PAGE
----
ACN - 101321555 Australasian Human Research Ethics Consultancy Services Pty Ltd (AHRECS)

Resource Library

Research Ethics MonthlyAbout Us

ResourcesHuman Research EthicsScientific misconduct at an elite medical institute: The role of competing institutional logics and fragmented control (Papers: Christian Berggren and Solmaz Filiz Karabag | April 2018)

Australasian Human Research Ethics Consultancy Services Pty Ltd (AHRECS)

Scientific misconduct at an elite medical institute: The role of competing institutional logics and fragmented control (Papers: Christian Berggren and Solmaz Filiz Karabag | April 2018)

 


View full details | Go to resource


Abstract
The incidence of revealed fraud and dishonesty in academia is on the rise, and so is the number of studies seeking to explain scientific misconduct. This paper builds on the concepts of competing logics and institutional fields to analyze a serious case of medical and scientific misconduct at a leading research institute, Karolinska in Sweden, home to the Nobel Prize in Medicine.

The Paolo Macchiarini/Karolinska case highlights an uncomfortable reality: the speed, response and consequences of research misconduct by star researchers is often shaped by a powerful institution conflict of interest. The consequences can be dire. Of course the institutional impacts of being deemed later to be reticent to act are often worse. The internal processes for reflecting on the bona fides of an allegation and the institution’s social responsibility/risks need to be rethought. We have included links to the earlier items about this case.

By distinguishing between a market-oriented, a medical and an academic logic, the study analyzes how various actors − executives, research leaders, co-authors, journal editors, medical doctors, science bloggers, investigative journalists and documentary filmmakers − sustained or tried to expose the misconduct. Despite repeated warnings from patient-responsible doctors and external academic reviewers, Karolinska protected the surgeon, Paolo Macchiarini, until a documentary film at the Swedish national public TV exposed the fraud which led to public inquiries and proposals for a new national ethics legislation.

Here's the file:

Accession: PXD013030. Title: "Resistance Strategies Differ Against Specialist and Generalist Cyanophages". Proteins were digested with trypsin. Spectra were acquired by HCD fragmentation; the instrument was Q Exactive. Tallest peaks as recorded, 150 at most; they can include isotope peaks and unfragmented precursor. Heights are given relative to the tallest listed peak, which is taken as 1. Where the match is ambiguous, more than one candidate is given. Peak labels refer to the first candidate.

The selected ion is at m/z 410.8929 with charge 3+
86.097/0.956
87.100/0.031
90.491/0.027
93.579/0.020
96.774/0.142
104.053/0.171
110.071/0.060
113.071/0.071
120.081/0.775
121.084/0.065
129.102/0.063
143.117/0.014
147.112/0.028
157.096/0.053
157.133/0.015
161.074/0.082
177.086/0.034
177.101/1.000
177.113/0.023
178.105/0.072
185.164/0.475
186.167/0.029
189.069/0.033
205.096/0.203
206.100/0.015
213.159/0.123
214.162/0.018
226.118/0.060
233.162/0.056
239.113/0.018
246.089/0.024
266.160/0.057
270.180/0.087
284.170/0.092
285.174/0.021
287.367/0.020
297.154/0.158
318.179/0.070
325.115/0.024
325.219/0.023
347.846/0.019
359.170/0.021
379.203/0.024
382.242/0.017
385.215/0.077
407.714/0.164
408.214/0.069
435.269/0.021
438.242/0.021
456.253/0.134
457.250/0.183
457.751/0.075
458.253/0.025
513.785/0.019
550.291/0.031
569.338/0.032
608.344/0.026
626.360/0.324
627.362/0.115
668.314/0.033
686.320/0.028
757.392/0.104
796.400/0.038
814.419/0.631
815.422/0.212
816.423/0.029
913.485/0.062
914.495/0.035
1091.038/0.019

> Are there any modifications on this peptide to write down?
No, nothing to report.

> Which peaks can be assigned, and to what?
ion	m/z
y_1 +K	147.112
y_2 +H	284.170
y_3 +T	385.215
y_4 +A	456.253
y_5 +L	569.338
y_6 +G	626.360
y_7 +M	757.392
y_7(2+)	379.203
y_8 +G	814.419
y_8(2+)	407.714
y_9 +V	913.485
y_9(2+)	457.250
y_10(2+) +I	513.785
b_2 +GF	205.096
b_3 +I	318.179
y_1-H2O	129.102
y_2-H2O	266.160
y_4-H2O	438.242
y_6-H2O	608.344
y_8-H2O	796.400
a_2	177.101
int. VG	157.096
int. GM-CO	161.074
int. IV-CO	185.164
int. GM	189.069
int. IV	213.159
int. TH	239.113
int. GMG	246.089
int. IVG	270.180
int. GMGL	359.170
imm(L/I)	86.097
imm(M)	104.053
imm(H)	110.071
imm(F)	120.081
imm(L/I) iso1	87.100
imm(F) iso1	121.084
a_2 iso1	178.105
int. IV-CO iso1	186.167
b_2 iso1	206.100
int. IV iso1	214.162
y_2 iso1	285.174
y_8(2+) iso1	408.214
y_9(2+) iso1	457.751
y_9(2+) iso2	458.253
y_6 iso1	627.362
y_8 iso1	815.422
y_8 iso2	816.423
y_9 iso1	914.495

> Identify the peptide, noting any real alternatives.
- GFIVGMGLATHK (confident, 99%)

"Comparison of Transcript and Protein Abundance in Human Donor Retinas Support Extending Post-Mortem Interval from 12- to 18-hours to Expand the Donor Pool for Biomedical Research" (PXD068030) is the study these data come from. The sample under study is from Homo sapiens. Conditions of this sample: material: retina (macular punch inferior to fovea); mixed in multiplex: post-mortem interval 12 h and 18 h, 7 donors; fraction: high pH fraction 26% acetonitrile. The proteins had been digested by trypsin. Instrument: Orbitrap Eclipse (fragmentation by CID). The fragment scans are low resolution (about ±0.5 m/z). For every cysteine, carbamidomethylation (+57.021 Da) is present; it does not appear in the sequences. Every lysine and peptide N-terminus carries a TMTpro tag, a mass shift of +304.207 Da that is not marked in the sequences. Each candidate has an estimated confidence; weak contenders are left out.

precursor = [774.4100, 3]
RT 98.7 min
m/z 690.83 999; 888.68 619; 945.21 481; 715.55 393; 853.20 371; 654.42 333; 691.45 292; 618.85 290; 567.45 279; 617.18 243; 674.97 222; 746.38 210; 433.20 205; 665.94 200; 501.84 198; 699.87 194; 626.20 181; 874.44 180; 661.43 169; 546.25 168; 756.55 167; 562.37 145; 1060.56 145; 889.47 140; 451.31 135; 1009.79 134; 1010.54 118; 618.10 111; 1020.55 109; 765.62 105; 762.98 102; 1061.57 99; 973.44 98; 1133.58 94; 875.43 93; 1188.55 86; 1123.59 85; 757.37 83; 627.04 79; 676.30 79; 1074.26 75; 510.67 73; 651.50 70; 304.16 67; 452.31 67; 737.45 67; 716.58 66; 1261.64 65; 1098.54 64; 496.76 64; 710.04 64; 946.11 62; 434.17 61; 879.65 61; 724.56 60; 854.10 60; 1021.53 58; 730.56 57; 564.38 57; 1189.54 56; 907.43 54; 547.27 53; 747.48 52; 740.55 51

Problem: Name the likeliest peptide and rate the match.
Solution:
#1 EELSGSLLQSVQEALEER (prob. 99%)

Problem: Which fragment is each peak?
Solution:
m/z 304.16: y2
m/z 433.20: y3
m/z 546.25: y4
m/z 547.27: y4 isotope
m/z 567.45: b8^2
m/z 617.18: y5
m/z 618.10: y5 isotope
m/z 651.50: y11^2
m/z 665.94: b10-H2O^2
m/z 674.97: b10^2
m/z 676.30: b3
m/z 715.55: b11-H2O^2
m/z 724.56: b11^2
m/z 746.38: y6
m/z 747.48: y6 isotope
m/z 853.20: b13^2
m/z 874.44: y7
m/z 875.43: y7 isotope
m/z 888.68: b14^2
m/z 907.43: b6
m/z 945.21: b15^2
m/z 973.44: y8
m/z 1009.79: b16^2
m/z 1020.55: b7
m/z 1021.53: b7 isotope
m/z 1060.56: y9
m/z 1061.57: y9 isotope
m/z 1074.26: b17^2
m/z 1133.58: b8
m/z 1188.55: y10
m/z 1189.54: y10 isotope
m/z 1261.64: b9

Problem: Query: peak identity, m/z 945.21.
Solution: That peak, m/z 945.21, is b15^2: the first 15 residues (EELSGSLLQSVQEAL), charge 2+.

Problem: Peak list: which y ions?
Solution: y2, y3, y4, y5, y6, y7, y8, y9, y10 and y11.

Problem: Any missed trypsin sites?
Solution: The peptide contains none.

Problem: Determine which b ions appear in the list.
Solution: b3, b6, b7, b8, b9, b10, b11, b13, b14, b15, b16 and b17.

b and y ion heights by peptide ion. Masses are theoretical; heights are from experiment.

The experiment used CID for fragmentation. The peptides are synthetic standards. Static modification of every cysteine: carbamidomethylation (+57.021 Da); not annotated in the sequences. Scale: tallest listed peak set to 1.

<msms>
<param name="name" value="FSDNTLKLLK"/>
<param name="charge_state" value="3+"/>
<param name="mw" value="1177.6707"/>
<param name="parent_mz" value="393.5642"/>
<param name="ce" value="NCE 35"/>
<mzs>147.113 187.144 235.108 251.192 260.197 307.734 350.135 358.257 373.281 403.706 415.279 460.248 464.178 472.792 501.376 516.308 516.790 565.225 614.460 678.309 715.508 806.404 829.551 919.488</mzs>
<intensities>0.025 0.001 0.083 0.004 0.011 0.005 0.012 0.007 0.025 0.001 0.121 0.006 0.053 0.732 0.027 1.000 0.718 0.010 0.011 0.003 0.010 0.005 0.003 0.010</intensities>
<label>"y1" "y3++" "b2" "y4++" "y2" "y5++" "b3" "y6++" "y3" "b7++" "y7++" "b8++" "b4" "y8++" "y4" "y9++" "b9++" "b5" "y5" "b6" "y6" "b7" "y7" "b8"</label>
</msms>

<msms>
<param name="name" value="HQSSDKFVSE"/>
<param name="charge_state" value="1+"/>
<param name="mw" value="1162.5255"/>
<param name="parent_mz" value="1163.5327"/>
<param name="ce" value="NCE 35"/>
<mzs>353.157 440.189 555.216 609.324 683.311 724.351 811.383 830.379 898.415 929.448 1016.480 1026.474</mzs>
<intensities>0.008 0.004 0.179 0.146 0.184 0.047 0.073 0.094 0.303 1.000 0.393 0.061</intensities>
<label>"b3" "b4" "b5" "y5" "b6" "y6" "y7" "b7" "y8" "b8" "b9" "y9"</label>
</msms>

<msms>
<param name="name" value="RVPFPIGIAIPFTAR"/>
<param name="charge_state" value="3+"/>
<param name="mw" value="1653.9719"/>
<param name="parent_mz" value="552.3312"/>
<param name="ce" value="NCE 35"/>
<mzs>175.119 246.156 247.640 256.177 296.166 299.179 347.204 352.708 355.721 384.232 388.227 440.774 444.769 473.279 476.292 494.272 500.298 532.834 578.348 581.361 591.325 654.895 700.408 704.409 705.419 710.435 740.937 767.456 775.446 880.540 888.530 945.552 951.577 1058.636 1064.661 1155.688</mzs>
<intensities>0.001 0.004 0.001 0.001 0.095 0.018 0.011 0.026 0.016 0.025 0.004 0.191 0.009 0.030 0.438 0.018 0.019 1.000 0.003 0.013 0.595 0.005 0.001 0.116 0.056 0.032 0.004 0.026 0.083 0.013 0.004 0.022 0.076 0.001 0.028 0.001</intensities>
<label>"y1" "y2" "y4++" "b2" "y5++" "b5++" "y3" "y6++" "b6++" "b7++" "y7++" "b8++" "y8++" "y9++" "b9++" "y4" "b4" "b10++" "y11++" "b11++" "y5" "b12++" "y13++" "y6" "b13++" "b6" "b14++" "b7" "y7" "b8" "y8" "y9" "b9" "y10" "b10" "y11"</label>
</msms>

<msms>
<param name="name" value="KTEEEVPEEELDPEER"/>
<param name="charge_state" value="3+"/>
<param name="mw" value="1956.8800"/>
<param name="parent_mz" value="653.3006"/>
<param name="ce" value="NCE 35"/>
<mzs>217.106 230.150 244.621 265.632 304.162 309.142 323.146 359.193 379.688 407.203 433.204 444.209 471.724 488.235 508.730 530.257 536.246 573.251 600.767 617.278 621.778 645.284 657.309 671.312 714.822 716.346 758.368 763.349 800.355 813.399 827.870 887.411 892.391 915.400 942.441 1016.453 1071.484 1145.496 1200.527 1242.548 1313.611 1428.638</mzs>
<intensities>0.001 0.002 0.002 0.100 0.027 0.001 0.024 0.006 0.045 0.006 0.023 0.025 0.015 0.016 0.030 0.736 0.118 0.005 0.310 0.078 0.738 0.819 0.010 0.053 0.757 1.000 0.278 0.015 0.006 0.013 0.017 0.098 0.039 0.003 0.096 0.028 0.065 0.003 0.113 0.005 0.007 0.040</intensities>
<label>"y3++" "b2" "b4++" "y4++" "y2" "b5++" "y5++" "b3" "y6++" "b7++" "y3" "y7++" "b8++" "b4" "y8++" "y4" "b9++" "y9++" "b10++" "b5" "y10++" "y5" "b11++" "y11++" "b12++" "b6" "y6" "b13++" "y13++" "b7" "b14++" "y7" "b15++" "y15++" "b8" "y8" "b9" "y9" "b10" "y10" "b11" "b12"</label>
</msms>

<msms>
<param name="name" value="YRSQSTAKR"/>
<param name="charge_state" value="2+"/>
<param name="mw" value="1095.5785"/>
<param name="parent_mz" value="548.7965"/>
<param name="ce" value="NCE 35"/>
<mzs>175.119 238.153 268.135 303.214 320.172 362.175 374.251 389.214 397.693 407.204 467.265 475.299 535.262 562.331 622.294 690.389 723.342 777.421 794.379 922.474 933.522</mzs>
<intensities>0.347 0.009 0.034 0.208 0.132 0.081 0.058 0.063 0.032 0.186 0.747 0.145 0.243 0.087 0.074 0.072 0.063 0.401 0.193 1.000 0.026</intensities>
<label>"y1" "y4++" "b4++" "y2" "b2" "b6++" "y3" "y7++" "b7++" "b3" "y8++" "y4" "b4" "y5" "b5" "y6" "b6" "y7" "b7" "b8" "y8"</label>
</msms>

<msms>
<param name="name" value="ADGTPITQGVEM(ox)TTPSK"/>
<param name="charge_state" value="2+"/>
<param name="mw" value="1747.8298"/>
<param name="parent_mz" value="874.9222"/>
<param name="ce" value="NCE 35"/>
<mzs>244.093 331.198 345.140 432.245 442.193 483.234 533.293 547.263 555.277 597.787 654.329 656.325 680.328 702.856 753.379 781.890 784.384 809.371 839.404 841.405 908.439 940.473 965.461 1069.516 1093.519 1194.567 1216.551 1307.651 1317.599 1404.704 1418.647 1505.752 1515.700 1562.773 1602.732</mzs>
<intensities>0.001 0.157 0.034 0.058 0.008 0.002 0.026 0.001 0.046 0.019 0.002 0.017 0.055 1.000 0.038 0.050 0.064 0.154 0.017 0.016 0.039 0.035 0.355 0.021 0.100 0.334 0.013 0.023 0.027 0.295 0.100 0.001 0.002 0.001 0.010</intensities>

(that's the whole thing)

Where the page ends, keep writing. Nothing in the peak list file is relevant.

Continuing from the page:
.
The analysis illustrates the power of a market-oriented logic focused on brand and image at the research institute and at a leading journal, but also the perseverance of the logics of scientific scrutiny and medical care among practicing doctors and independent academics although the carriers of these logics were less well organized than the carriers of the market-oriented logic. Furthermore, the analysis shows the problem of fragmented control in the academic institutional field. The discussion of remedies compares the Karolinska case, where media actors were instrumental in sanctioning the perpetrators, with a similar instance of medical misconduct at Duke in the US where the government agency (ORI) intervened and shows the limitations of both types of actors. The conclusion highlights the importance of studying misconduct management and institution-building in different fields to develop effective remedies.
.
Keywords
Institutional logics, Institutional actors, Scientific misconduct, Retraction, Academic dishonesty, Fragmented control.
.

Berggren, C. and S. F. Karabag (2018). “Scientific misconduct at an elite medical institute: The role of competing institutional logics and fragmented control.” Research Policy.
Publisher: https://www.sciencedirect.com/science/article/pii/S0048733318300817



Resources Menu

Research Integrity


Human Research Ethics